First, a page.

We were two bodies floating, even before the water, when the pool was merely promised, just dirt six feet lower than the dirt around it. The well-meaning worker with the noodly arms and reflective vest too wide for his shoulders told me I ought to keep my kid from the construction site, and I looked to you, pink eyed and bundled up in a puffy blue coat the same color as the sky, too heavy for spring. I told him I wasn’t your mother. You played games with the men. You stole the keys to the cement truck, stole the Twinkie from the foreman’s lunch pail. I told you to stop, but you only giggled. I told you not to eat the Twinkie when I saw the blue-green flecks of mold on the edge closest to your mouth, but you were insatiable. There was water. An unnatural blue. The stink of chlorine like a cleaning product. I told you not to go inside. Because the smell was a warning, especially that pungent, that the chlorine would sting your eyes. Not to mention the prospect of sinking. I’d never learned to swim and it seemed impossible, at your size, that anyone could have taught you. You took flight. Naked, so I didn’t want to stare, but I thought it only responsible to watch. Knees tucked tight to your chest so your butt crashed through the surface of the water first; it must have hurt. You sounded like a wrecking ball, like a small explosion, blasting through the surface of the water, displacing drops that would dry before they’d ever find their way home again.
You grew. You grew until you were beautiful. Until the women at the pool with the skirted swimsuits that hid their thighs whispered to one another. You grew until the wet angles your hair stuck out at were no longer girlish and silly but the stuff of sex. That’s what the boys saw, I know, when they ignored me. When they surrounded you. When the one leered at you, pretending to read a book. When the one invited you to his place, but you wouldn’t and he ran a hand over your arm so all those distinct droplets of water blurred into streaks the way tears do. He kissed you wetly. Pressed his potbelly to you right breast He kicked his legs so hard against the water that it flew out in great splashes, soaking the cement, as the water around his head bubbled. It stopped bubbling. One body floating.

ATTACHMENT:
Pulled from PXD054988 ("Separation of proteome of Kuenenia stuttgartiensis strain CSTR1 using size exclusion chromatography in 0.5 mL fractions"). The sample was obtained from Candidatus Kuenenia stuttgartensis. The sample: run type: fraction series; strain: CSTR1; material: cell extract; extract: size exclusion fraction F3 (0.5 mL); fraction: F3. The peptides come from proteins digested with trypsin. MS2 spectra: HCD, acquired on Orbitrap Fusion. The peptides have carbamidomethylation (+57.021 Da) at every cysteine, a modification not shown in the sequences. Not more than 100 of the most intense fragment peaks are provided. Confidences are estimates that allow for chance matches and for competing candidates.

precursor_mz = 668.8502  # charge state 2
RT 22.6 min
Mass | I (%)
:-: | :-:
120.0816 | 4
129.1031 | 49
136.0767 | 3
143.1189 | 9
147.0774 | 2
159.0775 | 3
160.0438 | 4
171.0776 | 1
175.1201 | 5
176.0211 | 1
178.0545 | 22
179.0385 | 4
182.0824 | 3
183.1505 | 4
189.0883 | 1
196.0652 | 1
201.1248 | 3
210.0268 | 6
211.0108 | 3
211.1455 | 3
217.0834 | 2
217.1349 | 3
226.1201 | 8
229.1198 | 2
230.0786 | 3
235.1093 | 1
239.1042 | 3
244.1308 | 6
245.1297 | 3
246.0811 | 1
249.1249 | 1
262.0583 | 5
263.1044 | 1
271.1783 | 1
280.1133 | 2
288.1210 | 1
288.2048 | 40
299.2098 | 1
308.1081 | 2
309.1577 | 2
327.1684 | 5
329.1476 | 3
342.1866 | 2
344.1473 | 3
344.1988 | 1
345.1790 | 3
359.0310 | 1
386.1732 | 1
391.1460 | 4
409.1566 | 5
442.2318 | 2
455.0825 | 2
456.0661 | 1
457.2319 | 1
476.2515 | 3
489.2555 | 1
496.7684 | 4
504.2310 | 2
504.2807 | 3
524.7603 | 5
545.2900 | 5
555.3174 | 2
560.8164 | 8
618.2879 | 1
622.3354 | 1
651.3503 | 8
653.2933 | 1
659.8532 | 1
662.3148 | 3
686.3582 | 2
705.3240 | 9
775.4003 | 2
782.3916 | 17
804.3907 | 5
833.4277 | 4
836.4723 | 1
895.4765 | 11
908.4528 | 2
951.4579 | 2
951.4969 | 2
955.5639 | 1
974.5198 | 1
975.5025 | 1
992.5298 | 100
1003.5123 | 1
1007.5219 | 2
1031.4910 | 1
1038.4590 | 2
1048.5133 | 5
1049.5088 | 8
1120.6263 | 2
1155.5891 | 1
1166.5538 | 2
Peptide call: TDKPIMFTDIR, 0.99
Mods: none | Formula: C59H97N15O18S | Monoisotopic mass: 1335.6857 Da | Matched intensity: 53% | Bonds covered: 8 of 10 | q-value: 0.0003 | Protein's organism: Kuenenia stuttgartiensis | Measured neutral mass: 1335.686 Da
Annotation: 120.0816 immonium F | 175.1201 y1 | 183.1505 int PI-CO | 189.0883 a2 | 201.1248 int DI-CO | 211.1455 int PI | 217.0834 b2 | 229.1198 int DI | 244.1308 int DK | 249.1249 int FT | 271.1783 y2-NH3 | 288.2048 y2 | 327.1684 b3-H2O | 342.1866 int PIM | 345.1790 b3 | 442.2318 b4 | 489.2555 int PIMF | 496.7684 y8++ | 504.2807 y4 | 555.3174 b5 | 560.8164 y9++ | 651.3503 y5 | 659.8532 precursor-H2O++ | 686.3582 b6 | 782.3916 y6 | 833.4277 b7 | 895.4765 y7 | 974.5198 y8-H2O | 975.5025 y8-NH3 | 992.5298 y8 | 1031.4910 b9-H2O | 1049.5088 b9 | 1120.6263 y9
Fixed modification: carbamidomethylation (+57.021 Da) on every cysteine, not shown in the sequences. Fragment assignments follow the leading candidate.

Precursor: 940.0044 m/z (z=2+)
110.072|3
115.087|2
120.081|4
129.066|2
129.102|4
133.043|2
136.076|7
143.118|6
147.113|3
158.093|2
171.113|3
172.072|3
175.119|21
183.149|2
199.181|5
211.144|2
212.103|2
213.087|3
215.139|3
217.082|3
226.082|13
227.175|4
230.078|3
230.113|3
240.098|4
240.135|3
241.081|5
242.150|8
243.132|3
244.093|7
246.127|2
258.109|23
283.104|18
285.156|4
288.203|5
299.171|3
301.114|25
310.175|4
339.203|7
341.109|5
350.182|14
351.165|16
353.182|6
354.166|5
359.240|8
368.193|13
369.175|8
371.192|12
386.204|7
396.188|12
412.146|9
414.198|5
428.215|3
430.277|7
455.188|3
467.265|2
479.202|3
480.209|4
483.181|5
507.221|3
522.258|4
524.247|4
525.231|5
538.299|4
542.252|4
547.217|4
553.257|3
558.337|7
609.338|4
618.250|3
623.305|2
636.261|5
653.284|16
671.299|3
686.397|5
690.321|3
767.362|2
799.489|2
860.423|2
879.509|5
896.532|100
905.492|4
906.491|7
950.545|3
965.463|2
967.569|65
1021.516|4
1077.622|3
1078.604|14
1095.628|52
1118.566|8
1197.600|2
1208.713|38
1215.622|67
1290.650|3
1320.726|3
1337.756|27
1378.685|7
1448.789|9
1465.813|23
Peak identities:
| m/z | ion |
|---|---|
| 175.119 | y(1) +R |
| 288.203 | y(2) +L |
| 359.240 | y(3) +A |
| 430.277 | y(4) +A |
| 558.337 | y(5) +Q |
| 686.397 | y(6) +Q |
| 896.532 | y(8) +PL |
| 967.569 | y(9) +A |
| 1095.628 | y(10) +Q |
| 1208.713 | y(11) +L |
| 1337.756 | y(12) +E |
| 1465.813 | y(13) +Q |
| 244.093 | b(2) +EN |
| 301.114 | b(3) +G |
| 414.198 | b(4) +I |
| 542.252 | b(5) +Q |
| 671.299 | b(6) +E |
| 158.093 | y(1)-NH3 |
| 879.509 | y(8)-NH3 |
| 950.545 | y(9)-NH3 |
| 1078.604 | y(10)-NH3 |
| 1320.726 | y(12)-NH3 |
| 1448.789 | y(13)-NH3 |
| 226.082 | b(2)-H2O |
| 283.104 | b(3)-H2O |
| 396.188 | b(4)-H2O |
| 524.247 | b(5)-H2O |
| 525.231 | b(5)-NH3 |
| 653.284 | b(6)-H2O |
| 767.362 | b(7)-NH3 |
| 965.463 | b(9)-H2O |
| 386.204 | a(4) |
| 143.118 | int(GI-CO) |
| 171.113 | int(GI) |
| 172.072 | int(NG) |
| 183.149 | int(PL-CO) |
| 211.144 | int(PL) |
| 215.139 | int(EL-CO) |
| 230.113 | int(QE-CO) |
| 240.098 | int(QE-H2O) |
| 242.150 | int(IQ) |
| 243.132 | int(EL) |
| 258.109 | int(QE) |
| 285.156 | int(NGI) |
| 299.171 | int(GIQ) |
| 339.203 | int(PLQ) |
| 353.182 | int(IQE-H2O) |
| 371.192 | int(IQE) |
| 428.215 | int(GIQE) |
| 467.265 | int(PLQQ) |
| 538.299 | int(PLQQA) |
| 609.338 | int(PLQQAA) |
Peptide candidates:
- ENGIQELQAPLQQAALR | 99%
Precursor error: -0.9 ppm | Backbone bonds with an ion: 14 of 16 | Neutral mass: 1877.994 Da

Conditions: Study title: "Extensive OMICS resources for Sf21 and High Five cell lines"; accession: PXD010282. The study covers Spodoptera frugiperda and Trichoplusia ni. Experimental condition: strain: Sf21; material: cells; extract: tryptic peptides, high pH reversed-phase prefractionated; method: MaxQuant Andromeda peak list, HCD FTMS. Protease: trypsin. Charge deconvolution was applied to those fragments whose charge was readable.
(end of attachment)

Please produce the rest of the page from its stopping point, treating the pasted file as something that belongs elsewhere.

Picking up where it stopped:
The pool closed for a week. We were alone again those nights and you skipped stones against the surface of the water as if it were a pond or a lake, the kind every child ought to have a bit of, secluded, to call their own. I told you, you probably shouldn’t do that here. You’d fill the pool with rocks and we’d really be in trouble. You skipped another. Four bounces that time. Your new record. When the children came back, we played Marco Polo. You played with a fury. Chasing them hard and fast enough that I was frightened about what you’d do when you caught them, but each capture culminated in play. The sort of gentle tackle water allows for. Bodies floating. From where I watched, the sunlight refracted off the water, not in rays, but the kind of wavy currents I’d associated with electricity, hot and burning. I wondered if it’d catch up to you someday. But you kept swimming, body lithe, body of light, always that sheen of water over your skin when you rose past the surface.
Bio: Michael Chin was born and raised in Utica, New York and is an alum of Oregon State's MFA Program. He won Bayou Magazine's Jim Knudsen Editor’s Prize for fiction and has work published or forthcoming in journals including The Normal School, Passages North, and Hobart. He works as a contributing editor for Moss.Find him online at miketchin.com or follow him on Twitter @miketchin.